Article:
OPELIKA, Ala. (WRBL) – Opelika Police are releasing new information about the murder of baby Jane Doe as they continue their decades-long search to identify the child and bring her killer to justice.
On January 28, 2012, the remains of a young black girl between the ages of 4 and 7 were found in the woods behind Hurst Street, a trailer park in Opelika, Alabama. A long-sleeved pink shirt with heart buttons and ruffles was found near her body. Forensics revealed that the child’s left eye was scarred and blind. Police believe she was abused and neglected prior to her murder.
The investigation recently led detectives outside of Alabama and other states where baby Jane Doe may have lived.
“We had some investigative leads and we need to find out and find out if she’s from North Carolina or Virginia. We do, and we need all the help the public knows,” said Captain Jonathan Clifton.
Families in Norfolk and Chesapeake, Virginia, and Northampton, North Carolina, are being asked to look at reconstruction images and images of a little girl at the Greater Peace Church in Opelika taken in 2011. The girl in the photos is believed to have been Jane Doe when she was alive.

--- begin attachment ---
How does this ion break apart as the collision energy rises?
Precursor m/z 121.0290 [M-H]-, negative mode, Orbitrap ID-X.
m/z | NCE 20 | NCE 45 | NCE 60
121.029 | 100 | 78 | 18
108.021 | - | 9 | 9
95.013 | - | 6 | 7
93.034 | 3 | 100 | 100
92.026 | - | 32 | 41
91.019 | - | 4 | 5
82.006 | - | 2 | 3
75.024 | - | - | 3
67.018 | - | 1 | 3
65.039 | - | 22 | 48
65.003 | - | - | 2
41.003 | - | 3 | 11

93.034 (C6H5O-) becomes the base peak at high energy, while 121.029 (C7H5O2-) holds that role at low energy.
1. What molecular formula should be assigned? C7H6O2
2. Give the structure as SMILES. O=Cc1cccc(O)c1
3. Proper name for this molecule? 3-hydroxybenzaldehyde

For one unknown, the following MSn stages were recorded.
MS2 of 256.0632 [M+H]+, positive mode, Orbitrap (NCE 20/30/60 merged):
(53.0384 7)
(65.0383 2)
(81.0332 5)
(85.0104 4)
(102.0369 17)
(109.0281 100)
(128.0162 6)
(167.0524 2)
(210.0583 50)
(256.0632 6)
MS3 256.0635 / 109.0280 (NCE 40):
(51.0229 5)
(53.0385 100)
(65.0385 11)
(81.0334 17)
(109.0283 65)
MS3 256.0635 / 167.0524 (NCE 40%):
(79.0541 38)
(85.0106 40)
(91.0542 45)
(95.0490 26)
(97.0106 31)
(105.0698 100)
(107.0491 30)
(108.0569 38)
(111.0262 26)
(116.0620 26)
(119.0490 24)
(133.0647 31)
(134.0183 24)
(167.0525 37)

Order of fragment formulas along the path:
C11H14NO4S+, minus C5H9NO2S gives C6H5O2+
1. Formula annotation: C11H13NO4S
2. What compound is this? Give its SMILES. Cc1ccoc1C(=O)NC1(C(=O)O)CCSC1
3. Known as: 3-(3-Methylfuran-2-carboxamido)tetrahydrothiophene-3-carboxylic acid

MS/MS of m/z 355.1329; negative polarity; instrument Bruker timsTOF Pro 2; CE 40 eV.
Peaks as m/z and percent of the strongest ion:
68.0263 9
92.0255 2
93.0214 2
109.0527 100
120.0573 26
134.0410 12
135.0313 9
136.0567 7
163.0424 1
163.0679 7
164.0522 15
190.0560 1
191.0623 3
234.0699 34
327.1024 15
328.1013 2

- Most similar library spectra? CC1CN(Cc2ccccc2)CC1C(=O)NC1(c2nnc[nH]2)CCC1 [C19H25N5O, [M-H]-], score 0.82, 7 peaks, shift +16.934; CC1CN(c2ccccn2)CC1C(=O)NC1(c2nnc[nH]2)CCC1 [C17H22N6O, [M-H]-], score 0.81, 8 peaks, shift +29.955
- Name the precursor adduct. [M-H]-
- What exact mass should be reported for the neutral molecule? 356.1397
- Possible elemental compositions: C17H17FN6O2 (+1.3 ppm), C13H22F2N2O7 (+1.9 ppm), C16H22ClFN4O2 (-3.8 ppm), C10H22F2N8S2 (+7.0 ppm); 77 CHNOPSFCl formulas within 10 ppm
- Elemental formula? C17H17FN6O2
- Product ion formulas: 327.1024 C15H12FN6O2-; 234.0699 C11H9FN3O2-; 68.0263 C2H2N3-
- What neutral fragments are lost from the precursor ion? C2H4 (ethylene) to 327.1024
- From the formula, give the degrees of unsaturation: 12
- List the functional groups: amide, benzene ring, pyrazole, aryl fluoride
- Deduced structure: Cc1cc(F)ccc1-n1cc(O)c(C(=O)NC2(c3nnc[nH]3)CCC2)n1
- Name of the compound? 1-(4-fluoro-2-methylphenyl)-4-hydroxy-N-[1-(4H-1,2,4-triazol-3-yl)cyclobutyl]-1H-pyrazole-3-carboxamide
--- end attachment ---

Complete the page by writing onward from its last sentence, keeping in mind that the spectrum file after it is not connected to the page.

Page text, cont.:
Shortly after her body was found, police released a clay facial reconstruction showing what she might have looked like before her death. The reconstruction prompted members of the Greater Peace Community Church in Opelika to come forward and claim they had seen the child before but did not know her name or family. Police say they looked through Sunday school photos taken in the summer of 2011 and came across some that resembled the little girl found in the woods. The photos were released to the public, but no new information was generated.
A sketch was created by an NCMEC forensic artist with the help of a Smithsonian Institution forensic anthropologist. An updated sketch was created and published in 2021.
“It’s been over 10 years now and we still don’t have a name for her and we want a name and she deserves a name. Any help from the public would be greatly appreciated. anything. No tip is too small,” said Captain Clifton.
The Opelika police won’t stop until they can give baby Jane Doe justice and a name.
It is estimated that the child died between 2010 and 2011, with a focus on the summer or fall of 2011. She is estimated to be between 4 and 7 years old and had medium length black hair styled in corn buns. Her height, weight and eye color cannot be determined. An anthropological examination of her bones suggests that she was likely abused and malnourished throughout her life. Chemical isotope tests on her bones indicate she was born and raised in Alabama or one of the surrounding southern states, and investigation has revealed that she may have had ties to the Orlando, Florida area.